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1903 words

A woman interrupted

3 April 2019

Books | Having grown up sheltered from the winds of modernism, painter Nora Heysen took a fresh turn in 1930s London

Right:

Detail of Portrait of Nora Heysen at Work, 9th March 1939, by Harold Cazneaux. National Library of Australia

Detail of Portrait of Nora Heysen at Work, 9th March 1939, by Harold Cazneaux. National Library of Australia

Nora Heysen: A Portrait
By Anne-Louise Willoughby | Fremantle Press | $34.99 | 384 pages


Picasso’s Demoiselles d’Avignon is dated 1907. Matisse’s adventures in blue had begun, the Fauves were mustering and, across the channel in London, Virginia Woolf gave 1910 “or thereabouts” as the year the shift in consciousness of writers (and artists) became palpable. It was not, she said, like going into a garden and seeing that “a rose had flowered” or that a “hen had laid an egg.” “The change was not sudden and definite like that. But a change there was, nevertheless.”

The winds of modernism were also being felt in distant Australia, and some were already packing for the move to Europe. In Adelaide, Margaret Preston had recently returned from there, having seen Matisse and Kandinsky, to establish a teaching studio where Gladys Reynell and Stella Bowen both enrolled.

But the Adelaide Hills, just a few miles away, felt not so much as a breeze. Hans Heysen, Preston’s contemporary, was buying a large, rather gloomy house near the village of Hahndorf; at the edge of the bush, it looked out to the dry landscape and the magisterial gums he’d paint many times over the remaining fifty years of his life. He had absorbed something about light and recession from Cézanne, though not his colour; beyond that he was, and would remain, staunchly anti-modernist. He and his wife Sallie, the daughter of a well-established Adelaide family, took pride in his growing reputation, each of them conservative in their own way; they bought the house at Hahndorf on the back of the high demand for his antipodean landscapes.

Nora, the fourth of eight Heysen children, was a year old when they moved into The Cedars and Hans built the studio in which she — the child who inherited his talent — would begin her painting life. He was fiercely proud of her, supervised her education, advised her early moves, and let her use his most expensive paints. As the next generation of Heysen talent, she was taken seriously by her father’s colleagues and admired by his friends. Were it not for those distant winds, Nora could be said to have grown up in the best of possible circumstances for a future artist.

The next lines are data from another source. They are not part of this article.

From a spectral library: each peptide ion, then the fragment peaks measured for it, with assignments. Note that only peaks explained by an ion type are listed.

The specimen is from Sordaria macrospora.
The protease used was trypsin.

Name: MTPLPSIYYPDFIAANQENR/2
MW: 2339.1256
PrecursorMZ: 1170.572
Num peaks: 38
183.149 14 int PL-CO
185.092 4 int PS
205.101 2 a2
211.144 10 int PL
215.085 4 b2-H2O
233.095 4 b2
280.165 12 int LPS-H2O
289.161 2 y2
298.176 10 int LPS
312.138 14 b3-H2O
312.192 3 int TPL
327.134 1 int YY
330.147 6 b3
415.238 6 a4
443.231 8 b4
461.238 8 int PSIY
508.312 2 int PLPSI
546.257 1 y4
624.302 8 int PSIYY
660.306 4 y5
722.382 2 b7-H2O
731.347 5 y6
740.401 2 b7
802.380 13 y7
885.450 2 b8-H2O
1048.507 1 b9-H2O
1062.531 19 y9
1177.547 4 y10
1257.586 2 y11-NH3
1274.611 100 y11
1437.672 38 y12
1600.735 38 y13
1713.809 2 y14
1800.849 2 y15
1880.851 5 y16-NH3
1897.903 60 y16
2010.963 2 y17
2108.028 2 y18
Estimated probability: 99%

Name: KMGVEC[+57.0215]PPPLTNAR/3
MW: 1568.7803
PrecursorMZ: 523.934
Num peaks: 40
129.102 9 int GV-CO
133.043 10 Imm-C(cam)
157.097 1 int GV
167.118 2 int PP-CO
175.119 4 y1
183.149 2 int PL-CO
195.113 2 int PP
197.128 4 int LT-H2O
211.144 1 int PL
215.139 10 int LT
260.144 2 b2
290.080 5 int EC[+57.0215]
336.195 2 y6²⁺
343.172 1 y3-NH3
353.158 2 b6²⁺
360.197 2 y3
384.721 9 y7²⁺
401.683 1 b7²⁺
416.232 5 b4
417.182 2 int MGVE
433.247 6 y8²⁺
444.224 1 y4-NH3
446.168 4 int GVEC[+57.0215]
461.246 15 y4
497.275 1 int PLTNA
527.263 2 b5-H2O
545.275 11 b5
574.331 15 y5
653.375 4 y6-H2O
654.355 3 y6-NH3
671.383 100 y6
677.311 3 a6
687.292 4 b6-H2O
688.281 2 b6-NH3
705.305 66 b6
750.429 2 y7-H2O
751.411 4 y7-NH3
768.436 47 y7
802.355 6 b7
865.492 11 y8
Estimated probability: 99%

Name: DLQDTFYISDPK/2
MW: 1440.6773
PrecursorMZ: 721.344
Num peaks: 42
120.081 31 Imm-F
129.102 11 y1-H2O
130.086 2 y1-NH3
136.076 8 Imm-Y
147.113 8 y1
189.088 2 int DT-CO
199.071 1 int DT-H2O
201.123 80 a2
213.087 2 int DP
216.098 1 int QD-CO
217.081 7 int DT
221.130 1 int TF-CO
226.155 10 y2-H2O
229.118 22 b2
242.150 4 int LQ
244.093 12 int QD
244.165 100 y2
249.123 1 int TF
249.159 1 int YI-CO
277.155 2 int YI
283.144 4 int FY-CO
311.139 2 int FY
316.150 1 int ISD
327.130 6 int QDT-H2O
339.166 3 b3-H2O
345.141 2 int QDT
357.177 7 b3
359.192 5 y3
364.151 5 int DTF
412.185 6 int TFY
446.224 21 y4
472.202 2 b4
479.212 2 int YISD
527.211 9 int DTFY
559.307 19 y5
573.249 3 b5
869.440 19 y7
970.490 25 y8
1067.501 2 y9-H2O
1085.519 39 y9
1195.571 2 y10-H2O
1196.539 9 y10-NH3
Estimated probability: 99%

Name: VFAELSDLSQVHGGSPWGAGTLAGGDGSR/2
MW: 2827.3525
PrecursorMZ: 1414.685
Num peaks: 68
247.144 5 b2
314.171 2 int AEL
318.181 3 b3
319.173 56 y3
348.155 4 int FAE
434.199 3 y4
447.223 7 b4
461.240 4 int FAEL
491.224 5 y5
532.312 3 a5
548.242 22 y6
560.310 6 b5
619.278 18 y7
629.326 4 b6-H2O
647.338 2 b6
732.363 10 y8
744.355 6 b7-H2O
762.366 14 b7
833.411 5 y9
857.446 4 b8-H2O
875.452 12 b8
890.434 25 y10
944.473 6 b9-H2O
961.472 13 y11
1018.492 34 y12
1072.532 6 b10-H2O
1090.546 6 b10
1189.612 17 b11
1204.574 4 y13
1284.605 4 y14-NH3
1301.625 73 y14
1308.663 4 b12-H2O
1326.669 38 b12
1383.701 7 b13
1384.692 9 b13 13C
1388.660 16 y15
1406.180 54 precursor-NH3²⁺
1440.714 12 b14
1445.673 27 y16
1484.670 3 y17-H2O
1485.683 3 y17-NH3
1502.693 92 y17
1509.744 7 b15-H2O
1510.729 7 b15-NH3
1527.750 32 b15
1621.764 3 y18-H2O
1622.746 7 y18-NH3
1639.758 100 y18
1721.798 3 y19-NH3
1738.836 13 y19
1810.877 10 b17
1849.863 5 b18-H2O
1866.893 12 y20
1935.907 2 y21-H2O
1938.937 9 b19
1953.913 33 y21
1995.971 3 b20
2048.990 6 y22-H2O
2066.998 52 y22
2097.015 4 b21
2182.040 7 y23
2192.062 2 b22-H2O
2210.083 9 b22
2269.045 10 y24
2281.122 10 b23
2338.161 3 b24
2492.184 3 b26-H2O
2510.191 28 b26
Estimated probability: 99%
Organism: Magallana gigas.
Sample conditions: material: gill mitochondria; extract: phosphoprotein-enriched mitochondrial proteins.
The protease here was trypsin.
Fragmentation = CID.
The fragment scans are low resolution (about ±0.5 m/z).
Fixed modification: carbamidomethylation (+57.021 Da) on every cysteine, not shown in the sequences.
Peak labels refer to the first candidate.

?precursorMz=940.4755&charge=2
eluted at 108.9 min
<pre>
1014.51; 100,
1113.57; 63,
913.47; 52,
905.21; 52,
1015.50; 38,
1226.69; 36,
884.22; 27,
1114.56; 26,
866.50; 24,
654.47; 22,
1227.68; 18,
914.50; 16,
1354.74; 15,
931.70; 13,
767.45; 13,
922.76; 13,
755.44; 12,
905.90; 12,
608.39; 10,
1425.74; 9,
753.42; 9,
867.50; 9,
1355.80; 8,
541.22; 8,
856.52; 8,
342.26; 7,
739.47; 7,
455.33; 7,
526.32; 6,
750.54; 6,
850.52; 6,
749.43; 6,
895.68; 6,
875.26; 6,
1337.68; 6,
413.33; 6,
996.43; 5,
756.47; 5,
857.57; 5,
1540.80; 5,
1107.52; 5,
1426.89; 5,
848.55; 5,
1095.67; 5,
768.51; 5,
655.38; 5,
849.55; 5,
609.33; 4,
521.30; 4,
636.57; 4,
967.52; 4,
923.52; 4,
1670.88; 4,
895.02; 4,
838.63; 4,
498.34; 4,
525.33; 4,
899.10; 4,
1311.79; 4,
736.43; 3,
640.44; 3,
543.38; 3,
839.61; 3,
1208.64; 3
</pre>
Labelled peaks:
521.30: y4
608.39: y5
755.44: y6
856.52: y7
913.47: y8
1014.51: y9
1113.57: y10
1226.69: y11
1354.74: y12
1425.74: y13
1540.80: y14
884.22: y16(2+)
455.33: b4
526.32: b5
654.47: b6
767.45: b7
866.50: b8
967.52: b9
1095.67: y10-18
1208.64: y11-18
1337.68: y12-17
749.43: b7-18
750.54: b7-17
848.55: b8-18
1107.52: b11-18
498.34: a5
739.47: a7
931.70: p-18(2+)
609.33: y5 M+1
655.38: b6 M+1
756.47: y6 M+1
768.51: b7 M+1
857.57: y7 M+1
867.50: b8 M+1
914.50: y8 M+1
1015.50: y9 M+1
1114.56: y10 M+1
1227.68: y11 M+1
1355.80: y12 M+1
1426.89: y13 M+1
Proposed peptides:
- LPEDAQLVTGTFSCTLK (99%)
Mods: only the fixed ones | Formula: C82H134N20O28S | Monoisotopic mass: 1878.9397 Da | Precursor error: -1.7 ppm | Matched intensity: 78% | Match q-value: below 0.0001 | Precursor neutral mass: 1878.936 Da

Anne-Louise Willoughby’s Nora Heysen: A Portrait has been released to coincide with the National Gallery of Victoria’s exhibition Hans and Nora Heysen: Two Generations of Australian Art. It is timing that puts Nora firmly in the company of the father who cast a shadow so long that even at eighty she could still wonder if she’d come out from it. And it may, paradoxically, be exactly what she — or we — need to see both of them afresh, and to see that shadow for all that it was, and was not. The question Willoughby puts at the centre of her Portrait — a question long debated — is whether Nora’s success was because of this relationship, or in spite of it.

In 1932, aged twenty-one, Nora painted a polished self-portrait with the accoutrements of her father’s studio around her and the corner of a Vermeer print behind her. Severely dressed, with her hair pulled back in a plait, she looks at us over her shoulder — “as if she lived in Delft in the seventeenth century.” In 1933, another self-portrait has her dressed for the twentieth century, with fewer studio accoutrements but that same smooth paint and academic precision. Although this time she turns towards us with an expression that looks to the future, there is still no sign of the modernism that she would encounter over the next few years.